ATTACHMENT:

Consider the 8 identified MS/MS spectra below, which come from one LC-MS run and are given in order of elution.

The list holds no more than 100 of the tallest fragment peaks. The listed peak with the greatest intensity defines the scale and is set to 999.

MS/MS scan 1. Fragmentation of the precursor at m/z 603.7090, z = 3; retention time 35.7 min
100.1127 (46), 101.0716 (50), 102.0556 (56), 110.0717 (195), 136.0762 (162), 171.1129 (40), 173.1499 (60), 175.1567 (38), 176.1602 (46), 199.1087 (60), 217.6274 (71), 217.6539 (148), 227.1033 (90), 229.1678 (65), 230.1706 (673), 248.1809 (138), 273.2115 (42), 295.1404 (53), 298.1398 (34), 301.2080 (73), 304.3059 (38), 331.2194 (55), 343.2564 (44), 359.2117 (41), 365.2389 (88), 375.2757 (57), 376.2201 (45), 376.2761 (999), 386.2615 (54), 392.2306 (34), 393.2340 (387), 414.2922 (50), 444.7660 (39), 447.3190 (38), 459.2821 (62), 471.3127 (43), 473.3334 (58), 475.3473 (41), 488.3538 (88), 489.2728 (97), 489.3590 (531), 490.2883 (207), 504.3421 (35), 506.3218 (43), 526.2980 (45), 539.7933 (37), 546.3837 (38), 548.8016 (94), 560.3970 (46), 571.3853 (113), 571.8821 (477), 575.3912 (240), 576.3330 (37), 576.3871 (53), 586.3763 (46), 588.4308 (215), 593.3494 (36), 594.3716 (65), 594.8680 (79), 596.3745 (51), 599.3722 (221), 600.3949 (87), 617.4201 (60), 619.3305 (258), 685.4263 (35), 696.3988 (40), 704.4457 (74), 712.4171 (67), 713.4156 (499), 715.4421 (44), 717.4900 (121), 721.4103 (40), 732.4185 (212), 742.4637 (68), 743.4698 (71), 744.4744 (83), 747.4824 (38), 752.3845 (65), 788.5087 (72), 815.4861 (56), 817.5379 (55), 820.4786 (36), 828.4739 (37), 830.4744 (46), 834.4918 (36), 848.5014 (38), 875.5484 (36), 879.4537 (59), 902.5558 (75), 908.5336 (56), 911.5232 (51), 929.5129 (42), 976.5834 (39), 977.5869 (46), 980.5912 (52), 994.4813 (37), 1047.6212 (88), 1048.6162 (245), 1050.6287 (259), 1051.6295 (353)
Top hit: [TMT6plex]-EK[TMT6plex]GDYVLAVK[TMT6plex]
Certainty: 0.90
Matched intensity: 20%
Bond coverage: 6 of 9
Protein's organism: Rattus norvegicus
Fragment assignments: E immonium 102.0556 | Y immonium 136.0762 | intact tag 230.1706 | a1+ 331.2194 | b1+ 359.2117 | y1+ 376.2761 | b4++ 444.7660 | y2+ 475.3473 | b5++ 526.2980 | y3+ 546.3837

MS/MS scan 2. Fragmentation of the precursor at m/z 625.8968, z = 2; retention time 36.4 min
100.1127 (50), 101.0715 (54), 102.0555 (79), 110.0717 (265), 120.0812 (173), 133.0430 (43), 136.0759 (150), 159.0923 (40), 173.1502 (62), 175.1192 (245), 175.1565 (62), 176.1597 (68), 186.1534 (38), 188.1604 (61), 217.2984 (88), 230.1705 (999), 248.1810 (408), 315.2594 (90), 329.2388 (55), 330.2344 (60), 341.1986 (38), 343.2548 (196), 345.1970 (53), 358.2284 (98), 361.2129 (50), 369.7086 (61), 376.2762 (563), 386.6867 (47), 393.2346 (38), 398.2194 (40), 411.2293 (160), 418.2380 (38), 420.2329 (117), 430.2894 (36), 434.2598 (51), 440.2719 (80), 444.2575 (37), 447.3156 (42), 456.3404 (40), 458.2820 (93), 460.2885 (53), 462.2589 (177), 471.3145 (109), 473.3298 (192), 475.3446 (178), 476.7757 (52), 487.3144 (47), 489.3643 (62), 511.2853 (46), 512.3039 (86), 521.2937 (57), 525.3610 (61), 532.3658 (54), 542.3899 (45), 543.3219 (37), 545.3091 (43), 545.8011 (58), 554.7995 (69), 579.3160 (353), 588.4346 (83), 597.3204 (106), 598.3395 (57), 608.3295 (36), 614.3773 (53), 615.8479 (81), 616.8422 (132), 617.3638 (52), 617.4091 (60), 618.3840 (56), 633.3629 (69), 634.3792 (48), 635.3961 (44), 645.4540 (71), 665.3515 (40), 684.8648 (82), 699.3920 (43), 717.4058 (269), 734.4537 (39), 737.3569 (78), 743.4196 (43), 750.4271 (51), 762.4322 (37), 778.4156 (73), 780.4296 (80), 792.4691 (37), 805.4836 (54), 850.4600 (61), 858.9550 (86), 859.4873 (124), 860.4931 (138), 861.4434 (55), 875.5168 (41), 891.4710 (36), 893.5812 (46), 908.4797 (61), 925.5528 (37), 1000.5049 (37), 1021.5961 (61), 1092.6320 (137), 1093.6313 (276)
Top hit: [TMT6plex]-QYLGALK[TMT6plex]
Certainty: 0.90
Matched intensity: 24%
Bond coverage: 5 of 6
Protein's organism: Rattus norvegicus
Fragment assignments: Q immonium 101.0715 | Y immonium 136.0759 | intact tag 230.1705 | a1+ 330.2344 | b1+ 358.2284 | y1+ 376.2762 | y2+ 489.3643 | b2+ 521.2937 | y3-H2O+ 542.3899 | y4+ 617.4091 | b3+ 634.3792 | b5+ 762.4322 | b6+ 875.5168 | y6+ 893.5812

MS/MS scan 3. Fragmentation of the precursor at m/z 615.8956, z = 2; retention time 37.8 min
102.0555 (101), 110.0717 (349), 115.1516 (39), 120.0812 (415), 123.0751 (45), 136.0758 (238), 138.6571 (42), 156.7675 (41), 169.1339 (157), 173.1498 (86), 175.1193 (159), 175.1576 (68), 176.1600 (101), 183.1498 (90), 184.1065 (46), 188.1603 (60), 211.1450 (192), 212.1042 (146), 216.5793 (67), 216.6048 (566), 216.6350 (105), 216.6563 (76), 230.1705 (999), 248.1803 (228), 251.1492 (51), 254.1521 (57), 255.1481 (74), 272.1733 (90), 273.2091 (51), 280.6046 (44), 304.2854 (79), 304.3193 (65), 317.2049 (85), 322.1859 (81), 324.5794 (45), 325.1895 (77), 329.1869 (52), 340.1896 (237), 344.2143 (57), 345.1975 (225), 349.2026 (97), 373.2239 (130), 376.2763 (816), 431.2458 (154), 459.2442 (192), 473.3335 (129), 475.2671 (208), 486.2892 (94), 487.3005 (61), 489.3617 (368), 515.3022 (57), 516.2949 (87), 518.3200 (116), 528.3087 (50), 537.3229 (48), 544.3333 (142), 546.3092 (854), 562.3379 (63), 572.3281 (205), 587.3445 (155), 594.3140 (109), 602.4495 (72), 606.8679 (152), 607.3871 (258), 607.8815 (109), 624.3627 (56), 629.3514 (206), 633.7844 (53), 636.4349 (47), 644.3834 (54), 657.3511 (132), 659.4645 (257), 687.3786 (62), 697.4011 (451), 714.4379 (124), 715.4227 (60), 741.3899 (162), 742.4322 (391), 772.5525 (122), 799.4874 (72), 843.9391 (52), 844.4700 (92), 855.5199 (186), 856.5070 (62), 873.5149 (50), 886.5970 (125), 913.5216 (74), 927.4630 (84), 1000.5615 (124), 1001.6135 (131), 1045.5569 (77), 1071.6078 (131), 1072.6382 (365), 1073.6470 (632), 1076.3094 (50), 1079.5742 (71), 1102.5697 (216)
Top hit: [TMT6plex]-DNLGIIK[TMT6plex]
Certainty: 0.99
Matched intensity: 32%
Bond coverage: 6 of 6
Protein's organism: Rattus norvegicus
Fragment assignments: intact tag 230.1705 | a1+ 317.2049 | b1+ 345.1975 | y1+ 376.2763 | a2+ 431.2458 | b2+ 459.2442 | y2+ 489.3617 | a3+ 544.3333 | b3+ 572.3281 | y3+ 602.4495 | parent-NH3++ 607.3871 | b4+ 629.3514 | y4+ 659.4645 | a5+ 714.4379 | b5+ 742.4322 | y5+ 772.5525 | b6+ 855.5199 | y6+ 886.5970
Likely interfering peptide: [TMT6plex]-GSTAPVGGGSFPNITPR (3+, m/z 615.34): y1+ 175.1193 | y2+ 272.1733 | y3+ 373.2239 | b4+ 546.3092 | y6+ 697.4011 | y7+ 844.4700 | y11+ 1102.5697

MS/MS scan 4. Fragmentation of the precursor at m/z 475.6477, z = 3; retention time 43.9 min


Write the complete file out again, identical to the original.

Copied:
Consider the 8 identified MS/MS spectra below, which come from one LC-MS run and are given in order of elution.

The list holds no more than 100 of the tallest fragment peaks. The listed peak with the greatest intensity defines the scale and is set to 999.

MS/MS scan 1. Fragmentation of the precursor at m/z 603.7090, z = 3; retention time 35.7 min
100.1127 (46), 101.0716 (50), 102.0556 (56), 110.0717 (195), 136.0762 (162), 171.1129 (40), 173.1499 (60), 175.1567 (38), 176.1602 (46), 199.1087 (60), 217.6274 (71), 217.6539 (148), 227.1033 (90), 229.1678 (65), 230.1706 (673), 248.1809 (138), 273.2115 (42), 295.1404 (53), 298.1398 (34), 301.2080 (73), 304.3059 (38), 331.2194 (55), 343.2564 (44), 359.2117 (41), 365.2389 (88), 375.2757 (57), 376.2201 (45), 376.2761 (999), 386.2615 (54), 392.2306 (34), 393.2340 (387), 414.2922 (50), 444.7660 (39), 447.3190 (38), 459.2821 (62), 471.3127 (43), 473.3334 (58), 475.3473 (41), 488.3538 (88), 489.2728 (97), 489.3590 (531), 490.2883 (207), 504.3421 (35), 506.3218 (43), 526.2980 (45), 539.7933 (37), 546.3837 (38), 548.8016 (94), 560.3970 (46), 571.3853 (113), 571.8821 (477), 575.3912 (240), 576.3330 (37), 576.3871 (53), 586.3763 (46), 588.4308 (215), 593.3494 (36), 594.3716 (65), 594.8680 (79), 596.3745 (51), 599.3722 (221), 600.3949 (87), 617.4201 (60), 619.3305 (258), 685.4263 (35), 696.3988 (40), 704.4457 (74), 712.4171 (67), 713.4156 (499), 715.4421 (44), 717.4900 (121), 721.4103 (40), 732.4185 (212), 742.4637 (68), 743.4698 (71), 744.4744 (83), 747.4824 (38), 752.3845 (65), 788.5087 (72), 815.4861 (56), 817.5379 (55), 820.4786 (36), 828.4739 (37), 830.4744 (46), 834.4918 (36), 848.5014 (38), 875.5484 (36), 879.4537 (59), 902.5558 (75), 908.5336 (56), 911.5232 (51), 929.5129 (42), 976.5834 (39), 977.5869 (46), 980.5912 (52), 994.4813 (37), 1047.6212 (88), 1048.6162 (245), 1050.6287 (259), 1051.6295 (353)
Top hit: [TMT6plex]-EK[TMT6plex]GDYVLAVK[TMT6plex]
Certainty: 0.90
Matched intensity: 20%
Bond coverage: 6 of 9
Protein's organism: Rattus norvegicus
Fragment assignments: E immonium 102.0556 | Y immonium 136.0762 | intact tag 230.1706 | a1+ 331.2194 | b1+ 359.2117 | y1+ 376.2761 | b4++ 444.7660 | y2+ 475.3473 | b5++ 526.2980 | y3+ 546.3837

MS/MS scan 2. Fragmentation of the precursor at m/z 625.8968, z = 2; retention time 36.4 min
100.1127 (50), 101.0715 (54), 102.0555 (79), 110.0717 (265), 120.0812 (173), 133.0430 (43), 136.0759 (150), 159.0923 (40), 173.1502 (62), 175.1192 (245), 175.1565 (62), 176.1597 (68), 186.1534 (38), 188.1604 (61), 217.2984 (88), 230.1705 (999), 248.1810 (408), 315.2594 (90), 329.2388 (55), 330.2344 (60), 341.1986 (38), 343.2548 (196), 345.1970 (53), 358.2284 (98), 361.2129 (50), 369.7086 (61), 376.2762 (563), 386.6867 (47), 393.2346 (38), 398.2194 (40), 411.2293 (160), 418.2380 (38), 420.2329 (117), 430.2894 (36), 434.2598 (51), 440.2719 (80), 444.2575 (37), 447.3156 (42), 456.3404 (40), 458.2820 (93), 460.2885 (53), 462.2589 (177), 471.3145 (109), 473.3298 (192), 475.3446 (178), 476.7757 (52), 487.3144 (47), 489.3643 (62), 511.2853 (46), 512.3039 (86), 521.2937 (57), 525.3610 (61), 532.3658 (54), 542.3899 (45), 543.3219 (37), 545.3091 (43), 545.8011 (58), 554.7995 (69), 579.3160 (353), 588.4346 (83), 597.3204 (106), 598.3395 (57), 608.3295 (36), 614.3773 (53), 615.8479 (81), 616.8422 (132), 617.3638 (52), 617.4091 (60), 618.3840 (56), 633.3629 (69), 634.3792 (48), 635.3961 (44), 645.4540 (71), 665.3515 (40), 684.8648 (82), 699.3920 (43), 717.4058 (269), 734.4537 (39), 737.3569 (78), 743.4196 (43), 750.4271 (51), 762.4322 (37), 778.4156 (73), 780.4296 (80), 792.4691 (37), 805.4836 (54), 850.4600 (61), 858.9550 (86), 859.4873 (124), 860.4931 (138), 861.4434 (55), 875.5168 (41), 891.4710 (36), 893.5812 (46), 908.4797 (61), 925.5528 (37), 1000.5049 (37), 1021.5961 (61), 1092.6320 (137), 1093.6313 (276)
Top hit: [TMT6plex]-QYLGALK[TMT6plex]
Certainty: 0.90
Matched intensity: 24%
Bond coverage: 5 of 6
Protein's organism: Rattus norvegicus
Fragment assignments: Q immonium 101.0715 | Y immonium 136.0759 | intact tag 230.1705 | a1+ 330.2344 | b1+ 358.2284 | y1+ 376.2762 | y2+ 489.3643 | b2+ 521.2937 | y3-H2O+ 542.3899 | y4+ 617.4091 | b3+ 634.3792 | b5+ 762.4322 | b6+ 875.5168 | y6+ 893.5812

MS/MS scan 3. Fragmentation of the precursor at m/z 615.8956, z = 2; retention time 37.8 min
102.0555 (101), 110.0717 (349), 115.1516 (39), 120.0812 (415), 123.0751 (45), 136.0758 (238), 138.6571 (42), 156.7675 (41), 169.1339 (157), 173.1498 (86), 175.1193 (159), 175.1576 (68), 176.1600 (101), 183.1498 (90), 184.1065 (46), 188.1603 (60), 211.1450 (192), 212.1042 (146), 216.5793 (67), 216.6048 (566), 216.6350 (105), 216.6563 (76), 230.1705 (999), 248.1803 (228), 251.1492 (51), 254.1521 (57), 255.1481 (74), 272.1733 (90), 273.2091 (51), 280.6046 (44), 304.2854 (79), 304.3193 (65), 317.2049 (85), 322.1859 (81), 324.5794 (45), 325.1895 (77), 329.1869 (52), 340.1896 (237), 344.2143 (57), 345.1975 (225), 349.2026 (97), 373.2239 (130), 376.2763 (816), 431.2458 (154), 459.2442 (192), 473.3335 (129), 475.2671 (208), 486.2892 (94), 487.3005 (61), 489.3617 (368), 515.3022 (57), 516.2949 (87), 518.3200 (116), 528.3087 (50), 537.3229 (48), 544.3333 (142), 546.3092 (854), 562.3379 (63), 572.3281 (205), 587.3445 (155), 594.3140 (109), 602.4495 (72), 606.8679 (152), 607.3871 (258), 607.8815 (109), 624.3627 (56), 629.3514 (206), 633.7844 (53), 636.4349 (47), 644.3834 (54), 657.3511 (132), 659.4645 (257), 687.3786 (62), 697.4011 (451), 714.4379 (124), 715.4227 (60), 741.3899 (162), 742.4322 (391), 772.5525 (122), 799.4874 (72), 843.9391 (52), 844.4700 (92), 855.5199 (186), 856.5070 (62), 873.5149 (50), 886.5970 (125), 913.5216 (74), 927.4630 (84), 1000.5615 (124), 1001.6135 (131), 1045.5569 (77), 1071.6078 (131), 1072.6382 (365), 1073.6470 (632), 1076.3094 (50), 1079.5742 (71), 1102.5697 (216)
Top hit: [TMT6plex]-DNLGIIK[TMT6plex]
Certainty: 0.99
Matched intensity: 32%
Bond coverage: 6 of 6
Protein's organism: Rattus norvegicus
Fragment assignments: intact tag 230.1705 | a1+ 317.2049 | b1+ 345.1975 | y1+ 376.2763 | a2+ 431.2458 | b2+ 459.2442 | y2+ 489.3617 | a3+ 544.3333 | b3+ 572.3281 | y3+ 602.4495 | parent-NH3++ 607.3871 | b4+ 629.3514 | y4+ 659.4645 | a5+ 714.4379 | b5+ 742.4322 | y5+ 772.5525 | b6+ 855.5199 | y6+ 886.5970
Likely interfering peptide: [TMT6plex]-GSTAPVGGGSFPNITPR (3+, m/z 615.34): y1+ 175.1193 | y2+ 272.1733 | y3+ 373.2239 | b4+ 546.3092 | y6+ 697.4011 | y7+ 844.4700 | y11+ 1102.5697

MS/MS scan 4. Fragmentation of the precursor at m/z 475.6477, z = 3; retention time 43.9 min